We also identified regional inconsistencies in our interview process that we’re addressing as a global department.
Prior to expansion, we had engineering teams of 30 or more, along with a VP of Engineering in both London and Chicago, and a team of less than 10 in Shanghai. While we made a good effort at cross-regional collaboration, we still found ourselves working in silos and attempting to solve the same problems from time to time. It was critical that we didn’t exacerbate this problem with a new team in Belfast!
The biggest change was to redefine the responsibilities of a VP of Engineering. Instead of a regional operating model, we updated our management tree so that each general area – application development, shared services, and the underlying data platform – is owned by a VP, with teams that span multiple locations This new structure allows us to hire engineers in Belfast that can contribute to any of our teams.
It’s not a perfect setup just yet, but it has helped our new SVP of Engineering (another new role we added) to hit the ground running.
What lies ahead
This is where I start talking about myself again. At this point in time, we’ve hired all but a handful of the new roles, so this specific project has wound down. But the lessons learned while expanding into Belfast have resulted in yet another new role for me: Global IT
Training and Enablement Director.
What does that role do, other than roll so beautifully off the tongue? The elevator pitch is that I will focus on working closely with our HR, Recruitment, and Training and Development teams to help all of our IT colleagues be more successful. In more detail:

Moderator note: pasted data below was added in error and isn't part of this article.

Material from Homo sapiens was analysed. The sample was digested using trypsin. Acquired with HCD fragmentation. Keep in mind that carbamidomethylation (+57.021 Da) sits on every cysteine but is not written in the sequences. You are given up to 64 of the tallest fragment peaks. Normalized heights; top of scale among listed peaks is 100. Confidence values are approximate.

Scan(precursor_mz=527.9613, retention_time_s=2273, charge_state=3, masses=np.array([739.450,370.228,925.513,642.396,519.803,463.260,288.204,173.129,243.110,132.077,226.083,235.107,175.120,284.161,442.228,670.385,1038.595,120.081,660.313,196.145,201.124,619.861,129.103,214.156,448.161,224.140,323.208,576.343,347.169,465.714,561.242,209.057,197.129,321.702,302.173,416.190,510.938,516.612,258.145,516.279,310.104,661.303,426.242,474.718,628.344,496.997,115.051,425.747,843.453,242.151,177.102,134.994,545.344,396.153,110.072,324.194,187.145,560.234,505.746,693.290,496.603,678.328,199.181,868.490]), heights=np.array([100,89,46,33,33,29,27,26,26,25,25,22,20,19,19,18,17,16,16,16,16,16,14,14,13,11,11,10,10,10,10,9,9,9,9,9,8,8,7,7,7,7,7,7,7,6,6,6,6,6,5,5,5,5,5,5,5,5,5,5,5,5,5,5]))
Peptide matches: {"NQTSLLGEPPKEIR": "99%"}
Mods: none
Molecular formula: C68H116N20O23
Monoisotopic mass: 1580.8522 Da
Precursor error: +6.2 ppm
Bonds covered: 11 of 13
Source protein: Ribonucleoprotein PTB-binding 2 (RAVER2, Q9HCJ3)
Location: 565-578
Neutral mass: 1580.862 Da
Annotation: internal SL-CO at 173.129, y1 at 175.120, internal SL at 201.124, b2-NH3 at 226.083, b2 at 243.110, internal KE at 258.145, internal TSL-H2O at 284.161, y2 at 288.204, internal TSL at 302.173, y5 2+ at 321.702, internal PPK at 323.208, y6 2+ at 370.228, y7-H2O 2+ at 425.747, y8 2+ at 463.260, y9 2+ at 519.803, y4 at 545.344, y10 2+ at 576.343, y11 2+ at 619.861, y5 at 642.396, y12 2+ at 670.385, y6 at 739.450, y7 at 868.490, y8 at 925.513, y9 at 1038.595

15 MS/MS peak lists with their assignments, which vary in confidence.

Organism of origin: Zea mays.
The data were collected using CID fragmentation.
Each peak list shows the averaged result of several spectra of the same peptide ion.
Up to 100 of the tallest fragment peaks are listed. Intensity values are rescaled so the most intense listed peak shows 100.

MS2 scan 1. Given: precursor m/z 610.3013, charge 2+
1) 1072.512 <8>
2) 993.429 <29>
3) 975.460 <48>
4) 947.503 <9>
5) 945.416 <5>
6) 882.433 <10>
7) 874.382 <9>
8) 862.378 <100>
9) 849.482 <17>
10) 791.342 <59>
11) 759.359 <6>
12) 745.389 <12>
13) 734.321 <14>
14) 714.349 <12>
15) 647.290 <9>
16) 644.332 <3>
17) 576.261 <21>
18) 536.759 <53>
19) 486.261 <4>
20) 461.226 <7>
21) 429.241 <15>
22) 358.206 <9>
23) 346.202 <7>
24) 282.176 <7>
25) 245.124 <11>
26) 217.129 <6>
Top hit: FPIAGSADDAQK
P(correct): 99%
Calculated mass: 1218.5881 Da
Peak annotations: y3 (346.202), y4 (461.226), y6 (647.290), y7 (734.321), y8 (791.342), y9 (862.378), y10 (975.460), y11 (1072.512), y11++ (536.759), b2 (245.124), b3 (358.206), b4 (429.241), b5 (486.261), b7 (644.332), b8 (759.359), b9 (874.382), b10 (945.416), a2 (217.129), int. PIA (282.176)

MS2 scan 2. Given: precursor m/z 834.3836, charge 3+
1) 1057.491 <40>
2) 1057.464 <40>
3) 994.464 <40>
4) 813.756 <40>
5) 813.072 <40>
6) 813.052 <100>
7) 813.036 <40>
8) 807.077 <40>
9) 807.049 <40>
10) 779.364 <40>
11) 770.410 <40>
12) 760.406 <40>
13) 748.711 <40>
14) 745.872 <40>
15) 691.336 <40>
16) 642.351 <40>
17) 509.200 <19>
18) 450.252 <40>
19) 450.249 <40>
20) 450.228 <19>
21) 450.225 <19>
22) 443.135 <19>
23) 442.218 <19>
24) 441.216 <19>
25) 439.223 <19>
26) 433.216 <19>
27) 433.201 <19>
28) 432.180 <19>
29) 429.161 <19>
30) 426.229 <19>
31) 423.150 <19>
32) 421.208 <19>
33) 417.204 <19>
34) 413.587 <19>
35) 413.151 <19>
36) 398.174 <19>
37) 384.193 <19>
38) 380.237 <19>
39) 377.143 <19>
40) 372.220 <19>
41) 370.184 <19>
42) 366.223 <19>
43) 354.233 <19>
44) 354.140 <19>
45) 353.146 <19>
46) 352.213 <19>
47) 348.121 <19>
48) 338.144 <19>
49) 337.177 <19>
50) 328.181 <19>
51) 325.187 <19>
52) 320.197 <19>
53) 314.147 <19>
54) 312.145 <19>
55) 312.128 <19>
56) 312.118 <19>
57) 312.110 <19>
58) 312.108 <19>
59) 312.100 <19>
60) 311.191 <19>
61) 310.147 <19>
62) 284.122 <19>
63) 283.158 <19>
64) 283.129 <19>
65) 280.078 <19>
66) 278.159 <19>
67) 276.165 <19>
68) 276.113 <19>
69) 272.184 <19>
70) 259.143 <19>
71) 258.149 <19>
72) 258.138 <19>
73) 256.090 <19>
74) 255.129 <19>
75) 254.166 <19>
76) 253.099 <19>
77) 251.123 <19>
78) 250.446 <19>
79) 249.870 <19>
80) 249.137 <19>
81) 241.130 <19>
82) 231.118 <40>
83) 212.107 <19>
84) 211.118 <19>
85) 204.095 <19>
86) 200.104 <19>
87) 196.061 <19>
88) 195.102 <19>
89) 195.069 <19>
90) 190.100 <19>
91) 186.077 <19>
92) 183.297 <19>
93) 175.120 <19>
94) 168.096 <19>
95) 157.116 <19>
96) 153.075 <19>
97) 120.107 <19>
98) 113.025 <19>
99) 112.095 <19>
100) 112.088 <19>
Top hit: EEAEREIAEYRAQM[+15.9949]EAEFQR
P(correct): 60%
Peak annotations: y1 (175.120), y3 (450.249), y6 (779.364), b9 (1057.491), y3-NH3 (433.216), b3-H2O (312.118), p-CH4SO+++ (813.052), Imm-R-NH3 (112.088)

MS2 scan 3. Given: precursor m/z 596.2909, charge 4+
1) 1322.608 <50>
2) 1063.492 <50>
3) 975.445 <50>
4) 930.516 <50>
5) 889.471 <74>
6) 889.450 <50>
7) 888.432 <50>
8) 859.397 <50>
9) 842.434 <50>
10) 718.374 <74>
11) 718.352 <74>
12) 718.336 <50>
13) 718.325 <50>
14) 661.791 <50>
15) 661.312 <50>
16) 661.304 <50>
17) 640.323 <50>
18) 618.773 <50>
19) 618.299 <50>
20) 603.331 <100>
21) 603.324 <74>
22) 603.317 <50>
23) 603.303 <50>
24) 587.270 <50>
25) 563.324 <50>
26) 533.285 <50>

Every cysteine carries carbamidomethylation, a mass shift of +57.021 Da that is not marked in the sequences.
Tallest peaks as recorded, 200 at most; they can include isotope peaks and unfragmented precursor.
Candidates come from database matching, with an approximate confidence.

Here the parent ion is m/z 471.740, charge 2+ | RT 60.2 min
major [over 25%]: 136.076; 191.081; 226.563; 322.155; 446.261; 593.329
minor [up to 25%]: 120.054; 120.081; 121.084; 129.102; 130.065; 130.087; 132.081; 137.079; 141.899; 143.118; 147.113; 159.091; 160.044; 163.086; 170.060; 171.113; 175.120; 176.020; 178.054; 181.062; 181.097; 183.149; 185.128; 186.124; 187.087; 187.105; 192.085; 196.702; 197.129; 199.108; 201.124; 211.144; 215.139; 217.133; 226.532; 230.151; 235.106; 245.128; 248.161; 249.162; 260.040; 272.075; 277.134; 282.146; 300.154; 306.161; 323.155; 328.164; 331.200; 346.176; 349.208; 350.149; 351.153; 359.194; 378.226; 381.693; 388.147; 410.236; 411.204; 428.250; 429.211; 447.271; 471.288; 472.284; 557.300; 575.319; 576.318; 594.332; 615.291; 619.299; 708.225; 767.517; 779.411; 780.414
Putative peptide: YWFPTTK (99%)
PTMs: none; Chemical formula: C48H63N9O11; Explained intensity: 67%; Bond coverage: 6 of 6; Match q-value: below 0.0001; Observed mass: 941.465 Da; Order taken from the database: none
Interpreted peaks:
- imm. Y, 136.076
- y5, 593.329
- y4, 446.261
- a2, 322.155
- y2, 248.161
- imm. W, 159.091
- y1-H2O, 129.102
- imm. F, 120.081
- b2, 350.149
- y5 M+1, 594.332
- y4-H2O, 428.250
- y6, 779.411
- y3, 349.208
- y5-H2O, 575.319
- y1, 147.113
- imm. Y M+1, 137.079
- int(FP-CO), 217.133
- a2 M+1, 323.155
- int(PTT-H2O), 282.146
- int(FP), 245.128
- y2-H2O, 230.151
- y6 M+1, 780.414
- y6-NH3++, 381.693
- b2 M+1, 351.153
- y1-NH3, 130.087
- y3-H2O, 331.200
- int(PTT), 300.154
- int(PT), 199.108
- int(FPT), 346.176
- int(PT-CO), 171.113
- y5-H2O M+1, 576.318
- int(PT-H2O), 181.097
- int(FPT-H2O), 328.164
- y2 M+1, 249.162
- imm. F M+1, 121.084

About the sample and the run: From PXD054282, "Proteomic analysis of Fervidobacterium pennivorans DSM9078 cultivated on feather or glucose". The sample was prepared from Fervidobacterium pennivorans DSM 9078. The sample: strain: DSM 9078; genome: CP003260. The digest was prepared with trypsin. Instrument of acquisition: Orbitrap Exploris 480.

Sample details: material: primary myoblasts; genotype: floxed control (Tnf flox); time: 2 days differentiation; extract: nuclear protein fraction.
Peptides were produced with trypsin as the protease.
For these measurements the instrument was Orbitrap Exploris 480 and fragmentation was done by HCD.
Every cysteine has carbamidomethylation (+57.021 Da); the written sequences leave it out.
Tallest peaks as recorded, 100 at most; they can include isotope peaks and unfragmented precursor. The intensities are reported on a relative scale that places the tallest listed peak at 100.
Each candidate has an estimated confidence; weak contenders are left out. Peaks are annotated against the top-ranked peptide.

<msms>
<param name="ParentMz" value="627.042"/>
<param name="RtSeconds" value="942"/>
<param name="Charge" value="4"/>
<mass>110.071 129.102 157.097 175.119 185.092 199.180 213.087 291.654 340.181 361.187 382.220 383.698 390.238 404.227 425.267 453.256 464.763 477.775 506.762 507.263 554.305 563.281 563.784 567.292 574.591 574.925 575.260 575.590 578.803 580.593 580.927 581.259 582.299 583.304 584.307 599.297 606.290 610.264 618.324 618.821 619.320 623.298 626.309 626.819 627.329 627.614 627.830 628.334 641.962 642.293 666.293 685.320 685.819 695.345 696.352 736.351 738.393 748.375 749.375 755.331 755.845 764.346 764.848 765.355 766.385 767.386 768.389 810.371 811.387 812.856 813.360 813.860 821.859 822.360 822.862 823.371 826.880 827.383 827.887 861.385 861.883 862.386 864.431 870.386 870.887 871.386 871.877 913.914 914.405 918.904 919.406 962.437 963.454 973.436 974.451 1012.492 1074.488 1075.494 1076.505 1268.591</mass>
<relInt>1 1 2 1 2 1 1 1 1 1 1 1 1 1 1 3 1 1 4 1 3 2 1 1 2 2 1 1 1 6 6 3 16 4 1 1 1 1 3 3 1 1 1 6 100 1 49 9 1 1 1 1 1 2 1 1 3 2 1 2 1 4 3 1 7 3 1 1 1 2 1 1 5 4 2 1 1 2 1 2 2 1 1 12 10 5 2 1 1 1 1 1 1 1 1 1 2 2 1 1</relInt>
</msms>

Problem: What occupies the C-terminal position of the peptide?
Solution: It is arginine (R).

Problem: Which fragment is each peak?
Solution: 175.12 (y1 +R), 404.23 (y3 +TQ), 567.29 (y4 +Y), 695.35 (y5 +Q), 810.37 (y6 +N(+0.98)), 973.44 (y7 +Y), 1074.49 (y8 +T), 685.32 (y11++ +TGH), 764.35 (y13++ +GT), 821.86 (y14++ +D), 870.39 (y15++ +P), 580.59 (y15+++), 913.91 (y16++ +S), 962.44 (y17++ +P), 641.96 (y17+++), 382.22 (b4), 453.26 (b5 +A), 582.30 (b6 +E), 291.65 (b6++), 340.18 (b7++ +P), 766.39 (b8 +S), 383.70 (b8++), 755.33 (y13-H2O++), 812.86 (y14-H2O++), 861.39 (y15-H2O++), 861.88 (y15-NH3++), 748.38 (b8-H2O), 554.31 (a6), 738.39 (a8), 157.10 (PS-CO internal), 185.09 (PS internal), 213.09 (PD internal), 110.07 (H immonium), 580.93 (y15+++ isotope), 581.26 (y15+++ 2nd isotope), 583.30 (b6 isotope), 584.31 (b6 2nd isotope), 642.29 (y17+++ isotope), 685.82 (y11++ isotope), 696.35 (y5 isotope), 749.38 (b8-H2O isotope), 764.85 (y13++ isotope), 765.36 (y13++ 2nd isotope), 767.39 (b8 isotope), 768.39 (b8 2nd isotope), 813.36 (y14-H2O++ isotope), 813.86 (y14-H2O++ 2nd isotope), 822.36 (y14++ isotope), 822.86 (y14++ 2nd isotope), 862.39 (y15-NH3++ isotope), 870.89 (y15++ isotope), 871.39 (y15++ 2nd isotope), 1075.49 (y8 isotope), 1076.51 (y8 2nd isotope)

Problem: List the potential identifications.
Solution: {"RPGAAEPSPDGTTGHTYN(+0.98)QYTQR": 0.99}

Training and personal development
As part of our investment into IT, we’ve set aside some budget for everyone to use for personal training and development purposes. My role is to facilitate the use of this budget and empower everyone within the department to continue growing their skills.
Promoting people management best practices
Prior to expansion, I had already gotten involved in this area quite a bit by helping to develop our engineering career framework and putting together some management resources. Now that I’ve taken on this new role, my goal is to reduce friction when managers need to take on standard management challenges such as recruitment, performance management, and career development. Step one is to continue standardizing our interview process and make sure those materials are easily accessible for managers and others involved.
Celebrating our achievements and excellence
Back when I started and IT was about a third of the size it is now, it was easy to know what other teams were working on and who was doing great work. But as we’ve grown, it’s naturally gotten more difficult. Recognizing all the IT department’s talented people is important in maintaining our awesome culture and making Mintel a great place to work, so we need to be proactive about celebrating our accomplishments!
Overall, I’m very excited to take on these new challenges, and I think progress in these areas will be a huge win for Mintel!